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This medical industry feature, titled “Pathophysiology of Obstructive Sleep Apnea & Its Role in Excessive Daytime Sleepiness” is provided in partnership with Jazz Pharmaceuticals, Inc. This program is intended for physicians.
Here’s Dr. Richard Bogan, Associate Clinical Professor at the University of South Carolina School of Medicine and Chairman and Chief Medical Officer at SleepMed, Incorporated.
Dr. Bogan is a paid consultant for Jazz Pharmaceuticals, Inc.
Dr. Bogan: Researchers continue to learn more about excessive sleepiness in obstructive sleep apnea or OSA.
Many factors, such as insufficient sleep, medication, or comorbid sleep disorders, can cause your patients with OSA to feel sleepy.
Recent studies have identified new findings about the potential consequences of OSA, including physiologic changes to the brain occurring as a result of chronic sleep disruption and chronic intermittent hypoxia.
Clinical and animal studies have suggested that sleep fragmentation and chronic intermittent hypoxia are associated with injury to wake-promoting neurons in the brain.
In one study involving a mouse model of chronic sleep fragmentation, data show that neuronal injury can occur when sleep is disrupted. Specifically, this research looked at the effect of chronic sleep disruption on wake neuron survival in 8-week-old male mice.
The data revealed that 14 weeks of chronic sleep fragmentation caused an approximate 50% reduction in the total number of noradrenergic neurons in the locus coeruleus and reduced dendrite projections in these wake-promoting neurons.
These effects were observed even after 4 weeks of normal sleep/wake conditions in mice.
In a different study of chronic intermittent hypoxia, the long-term intermittent hypoxia protocol was used in adult mice to model sleep apnea oxygenation patterns observed in patients with severe OSA. As compared with sham controls, 6-month exposure to hypoxia and subsequent reoxygenation resulted in a 40% loss of wake-active dopaminergic and noradrenergic neurons in the ventrolateral periaqueductal gray and locus coeruleus regions.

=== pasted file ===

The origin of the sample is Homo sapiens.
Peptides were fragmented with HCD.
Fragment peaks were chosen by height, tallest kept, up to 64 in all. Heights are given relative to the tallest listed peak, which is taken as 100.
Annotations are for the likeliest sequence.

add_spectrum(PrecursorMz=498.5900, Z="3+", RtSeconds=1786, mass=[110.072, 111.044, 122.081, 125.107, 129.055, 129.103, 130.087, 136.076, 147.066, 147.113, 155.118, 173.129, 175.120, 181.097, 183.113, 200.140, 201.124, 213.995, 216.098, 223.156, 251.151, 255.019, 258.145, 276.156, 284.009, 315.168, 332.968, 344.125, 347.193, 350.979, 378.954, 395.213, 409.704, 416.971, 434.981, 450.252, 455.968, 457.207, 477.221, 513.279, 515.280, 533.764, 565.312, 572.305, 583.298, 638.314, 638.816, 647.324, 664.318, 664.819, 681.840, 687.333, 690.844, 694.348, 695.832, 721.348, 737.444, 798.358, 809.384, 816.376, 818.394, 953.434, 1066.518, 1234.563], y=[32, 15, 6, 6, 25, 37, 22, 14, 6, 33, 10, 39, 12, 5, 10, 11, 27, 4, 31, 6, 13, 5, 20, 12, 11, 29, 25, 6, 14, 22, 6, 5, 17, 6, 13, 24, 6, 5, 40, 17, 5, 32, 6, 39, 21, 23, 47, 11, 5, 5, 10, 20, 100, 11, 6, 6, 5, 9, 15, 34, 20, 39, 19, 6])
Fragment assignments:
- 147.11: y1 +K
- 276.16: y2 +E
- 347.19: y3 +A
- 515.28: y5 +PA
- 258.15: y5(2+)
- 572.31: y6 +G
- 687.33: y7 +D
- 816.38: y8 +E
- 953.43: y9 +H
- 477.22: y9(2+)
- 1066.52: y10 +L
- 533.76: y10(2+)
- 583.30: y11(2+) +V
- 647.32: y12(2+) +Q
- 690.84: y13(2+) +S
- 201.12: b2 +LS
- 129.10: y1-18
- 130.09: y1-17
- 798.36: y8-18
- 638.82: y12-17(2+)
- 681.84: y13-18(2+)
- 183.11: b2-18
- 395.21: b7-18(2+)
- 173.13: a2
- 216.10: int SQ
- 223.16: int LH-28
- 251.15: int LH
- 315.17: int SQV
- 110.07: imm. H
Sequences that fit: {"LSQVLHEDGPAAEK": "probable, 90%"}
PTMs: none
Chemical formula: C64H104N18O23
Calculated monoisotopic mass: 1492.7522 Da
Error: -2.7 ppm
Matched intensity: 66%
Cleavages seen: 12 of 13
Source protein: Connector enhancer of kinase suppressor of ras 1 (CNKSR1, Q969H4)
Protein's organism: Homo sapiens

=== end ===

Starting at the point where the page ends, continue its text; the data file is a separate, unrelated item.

However, other wake-active neural groups, such as monoaminergic, cholinergic, and orexinergic neurons, were spared from injury.
The animal data tell us that OSA-associated chronic sleep fragmentation and intermittent hypoxia can result in injury to wake-promoting neurons, potentially resulting in excessive sleepiness.
Imaging studies in humans have also shown changes to brain physiology including white matter and gray matter.
In individuals with untreated OSA, changes in brain anatomy include a reduction in gray matter concentration in certain regions of the brain. Affected areas include the thalamus, anterior cingulate cortex, and frontal cortex.
These areas are involved in wakefulness and neurocognitive performance, such as those that mediate attention and higher-order cognitive processes—for example, executive functions.
White matter, which refers to myelinated neuronal pathways, also can be affected by OSA. Consider another recent study.
Diffusion tensor imaging was used to evaluate white matter neuronal tracts in patients who were adherent to CPAP for 6 or more hours per night for 30 days. One group had ongoing sleepiness while the other group did not.
The data indicate that whole brain mean diffusivity was significantly higher in the sleepy group compared with the nonsleepy group—a factor that indicates widespread changes in white matter.
Results do suggest that patients with OSA and sleepiness have altered white matter density compared with nonsleepy patients with OSA.
What we can conclude from the research is that excessive sleepiness is associated with structural changes to brain white matter.
This indicates that neuronal connectivity in patients with OSA who experience excessive sleepiness, may be compromised.
We continue to learn more about the pathophysiology and challenges of excessive sleepiness in OSA.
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